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Oli Warwick

Vinyl fantasy: Is the record boom bad for new music?


Vinyl has seen a surprising resurgence in recent years, but is it counter-productive to the music industry's health?

This article originally appeared on Fact Mag

As we gear up for another Record Store Day this weekend, shelves across the world’s boutique stores will fill with lurid colored vinyl editions of nostalgic classics and 180-gram represses of sought-after gems. But if the vinyl industry is booming, why is it so hard for labels to sell new music? Oli Warwick investigates.

From ham-fisted placement in nostalgic movies to adding hip kudos to unrelated product advertising, vinyl records are ubiquitous in these retro-fetishistic times. Sales are the highest they’ve been for 25 years, and we’re told that “vinyl is set to become a billion dollar industry,” but in the face of reissue hype and 12” sleeves as mantelpiece decoration, new independent music is suffering.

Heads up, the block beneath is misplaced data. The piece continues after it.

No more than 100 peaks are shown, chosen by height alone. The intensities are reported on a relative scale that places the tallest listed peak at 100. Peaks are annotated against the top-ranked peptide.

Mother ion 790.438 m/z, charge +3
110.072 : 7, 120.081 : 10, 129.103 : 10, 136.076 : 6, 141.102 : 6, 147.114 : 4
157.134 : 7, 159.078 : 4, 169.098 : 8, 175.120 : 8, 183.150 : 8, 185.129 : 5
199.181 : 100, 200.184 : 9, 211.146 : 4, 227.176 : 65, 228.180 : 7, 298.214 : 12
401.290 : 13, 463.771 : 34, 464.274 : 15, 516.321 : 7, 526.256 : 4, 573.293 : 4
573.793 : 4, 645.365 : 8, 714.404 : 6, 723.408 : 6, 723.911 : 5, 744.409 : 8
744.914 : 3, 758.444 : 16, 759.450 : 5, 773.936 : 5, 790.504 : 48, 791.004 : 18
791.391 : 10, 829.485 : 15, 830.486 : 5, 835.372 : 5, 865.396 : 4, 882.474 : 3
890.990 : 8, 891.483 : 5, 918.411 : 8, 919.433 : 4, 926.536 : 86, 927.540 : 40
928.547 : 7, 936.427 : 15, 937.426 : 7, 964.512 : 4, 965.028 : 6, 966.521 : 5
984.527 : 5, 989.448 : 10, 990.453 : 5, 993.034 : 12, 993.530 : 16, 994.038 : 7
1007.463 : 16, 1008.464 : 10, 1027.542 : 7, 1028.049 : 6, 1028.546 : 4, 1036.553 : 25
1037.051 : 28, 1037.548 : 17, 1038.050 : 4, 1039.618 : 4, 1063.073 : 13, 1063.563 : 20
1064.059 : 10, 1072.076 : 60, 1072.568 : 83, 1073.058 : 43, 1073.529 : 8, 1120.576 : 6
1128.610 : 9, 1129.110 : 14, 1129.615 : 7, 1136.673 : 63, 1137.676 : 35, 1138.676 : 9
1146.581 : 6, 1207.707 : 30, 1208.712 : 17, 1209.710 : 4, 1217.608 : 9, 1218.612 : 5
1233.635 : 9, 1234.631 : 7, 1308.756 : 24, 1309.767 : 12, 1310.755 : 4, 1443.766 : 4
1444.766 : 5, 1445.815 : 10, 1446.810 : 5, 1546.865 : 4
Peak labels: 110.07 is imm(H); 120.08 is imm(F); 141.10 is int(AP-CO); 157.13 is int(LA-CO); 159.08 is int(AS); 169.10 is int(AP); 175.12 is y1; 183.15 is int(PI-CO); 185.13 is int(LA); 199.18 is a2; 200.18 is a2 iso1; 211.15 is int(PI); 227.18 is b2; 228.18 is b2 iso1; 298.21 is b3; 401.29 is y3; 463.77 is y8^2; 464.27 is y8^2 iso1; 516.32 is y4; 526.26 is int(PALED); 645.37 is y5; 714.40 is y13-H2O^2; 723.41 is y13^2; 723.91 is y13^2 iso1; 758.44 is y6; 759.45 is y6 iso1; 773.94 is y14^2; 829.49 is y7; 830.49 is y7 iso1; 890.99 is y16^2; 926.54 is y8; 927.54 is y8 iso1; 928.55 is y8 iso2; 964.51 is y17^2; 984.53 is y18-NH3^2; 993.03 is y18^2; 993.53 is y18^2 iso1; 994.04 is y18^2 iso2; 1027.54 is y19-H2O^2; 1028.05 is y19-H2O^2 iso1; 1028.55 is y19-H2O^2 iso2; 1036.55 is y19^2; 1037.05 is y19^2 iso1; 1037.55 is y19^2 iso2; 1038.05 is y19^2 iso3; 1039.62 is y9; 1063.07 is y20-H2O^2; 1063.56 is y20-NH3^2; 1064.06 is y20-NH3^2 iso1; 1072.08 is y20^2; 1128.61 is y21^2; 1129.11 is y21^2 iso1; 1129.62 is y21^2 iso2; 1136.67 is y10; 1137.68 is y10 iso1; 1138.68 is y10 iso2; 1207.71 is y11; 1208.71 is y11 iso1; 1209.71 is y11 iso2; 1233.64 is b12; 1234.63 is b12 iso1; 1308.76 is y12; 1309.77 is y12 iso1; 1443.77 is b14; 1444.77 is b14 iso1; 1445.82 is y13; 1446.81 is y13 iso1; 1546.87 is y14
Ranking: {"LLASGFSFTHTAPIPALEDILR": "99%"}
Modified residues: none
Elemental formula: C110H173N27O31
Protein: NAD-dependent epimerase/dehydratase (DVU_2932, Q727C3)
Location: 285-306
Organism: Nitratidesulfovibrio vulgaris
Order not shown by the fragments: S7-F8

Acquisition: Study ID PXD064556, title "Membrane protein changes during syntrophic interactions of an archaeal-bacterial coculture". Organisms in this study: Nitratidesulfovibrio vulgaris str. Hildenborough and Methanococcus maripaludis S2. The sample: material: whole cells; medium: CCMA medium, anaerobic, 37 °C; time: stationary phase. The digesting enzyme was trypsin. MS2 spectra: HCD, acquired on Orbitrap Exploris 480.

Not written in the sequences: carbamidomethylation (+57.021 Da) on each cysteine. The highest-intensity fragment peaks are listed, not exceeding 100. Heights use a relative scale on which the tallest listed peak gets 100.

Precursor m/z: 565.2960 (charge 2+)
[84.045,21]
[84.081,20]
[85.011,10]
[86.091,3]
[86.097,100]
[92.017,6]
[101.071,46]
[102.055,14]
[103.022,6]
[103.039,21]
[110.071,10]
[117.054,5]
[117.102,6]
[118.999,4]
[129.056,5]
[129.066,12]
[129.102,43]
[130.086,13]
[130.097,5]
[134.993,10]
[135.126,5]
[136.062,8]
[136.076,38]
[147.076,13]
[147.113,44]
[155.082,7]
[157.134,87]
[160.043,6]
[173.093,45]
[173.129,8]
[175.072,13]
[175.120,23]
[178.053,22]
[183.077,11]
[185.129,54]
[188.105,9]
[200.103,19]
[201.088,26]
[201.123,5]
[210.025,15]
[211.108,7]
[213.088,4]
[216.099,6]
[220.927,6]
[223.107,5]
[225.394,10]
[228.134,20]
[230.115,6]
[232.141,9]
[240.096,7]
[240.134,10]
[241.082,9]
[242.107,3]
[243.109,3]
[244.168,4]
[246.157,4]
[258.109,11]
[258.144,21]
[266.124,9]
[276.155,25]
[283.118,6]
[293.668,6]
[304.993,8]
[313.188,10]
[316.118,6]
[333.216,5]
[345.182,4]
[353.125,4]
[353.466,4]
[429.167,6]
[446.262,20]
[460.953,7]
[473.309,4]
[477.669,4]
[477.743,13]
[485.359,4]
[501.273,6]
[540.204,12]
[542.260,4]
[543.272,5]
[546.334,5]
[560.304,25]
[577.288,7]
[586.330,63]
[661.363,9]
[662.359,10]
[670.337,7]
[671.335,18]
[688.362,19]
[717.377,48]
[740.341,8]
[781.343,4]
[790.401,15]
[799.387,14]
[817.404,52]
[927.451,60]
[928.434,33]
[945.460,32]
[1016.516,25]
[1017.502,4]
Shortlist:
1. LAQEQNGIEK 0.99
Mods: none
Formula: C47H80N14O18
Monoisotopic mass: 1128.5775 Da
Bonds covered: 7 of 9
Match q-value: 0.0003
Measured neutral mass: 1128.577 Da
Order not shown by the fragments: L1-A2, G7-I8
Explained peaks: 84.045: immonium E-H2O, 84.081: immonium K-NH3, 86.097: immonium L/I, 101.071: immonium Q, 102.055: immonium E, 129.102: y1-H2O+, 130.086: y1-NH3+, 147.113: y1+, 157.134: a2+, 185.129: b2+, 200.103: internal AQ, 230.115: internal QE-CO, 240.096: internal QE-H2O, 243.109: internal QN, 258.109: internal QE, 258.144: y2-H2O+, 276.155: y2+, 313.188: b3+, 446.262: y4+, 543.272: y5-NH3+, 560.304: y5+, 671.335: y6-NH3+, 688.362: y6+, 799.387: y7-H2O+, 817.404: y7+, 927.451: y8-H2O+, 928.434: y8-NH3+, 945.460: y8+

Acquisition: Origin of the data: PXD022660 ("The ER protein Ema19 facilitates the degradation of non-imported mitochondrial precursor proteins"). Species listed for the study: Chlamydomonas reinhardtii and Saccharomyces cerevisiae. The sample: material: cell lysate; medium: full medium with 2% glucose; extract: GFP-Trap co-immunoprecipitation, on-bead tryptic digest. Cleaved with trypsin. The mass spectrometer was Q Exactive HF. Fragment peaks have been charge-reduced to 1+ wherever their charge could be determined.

When a label as stoutly vinyl-focused as long-running Detroit techno outpost Underground Resistance is publicly lamenting the struggle to maintain the format in view of pressing plant delays and tricky payment terms, can the vinyl boom really be benefiting the music that kept the format alive all these years?

Record Store Day itself is seen by some as a vessel for pointless reissues of easily available back catalogue material, while Thaddeus Hermann pointed out in his 2015 feature the technical problems pressing plants have been facing in wake of the surge in demand. While the headlines paint a rosy picture, some argue the vinyl industry is becoming the preserve of major labels, leaving the independents struggling to compete with spiraling costs in a more competitive market.


Read the full in-depth feature story by Oli Warwick at Fact Mag

Cover photo courtesy of Mike Windle/Getty Images for Coachella

Tags : Fact Mag Record Store Day Vinyl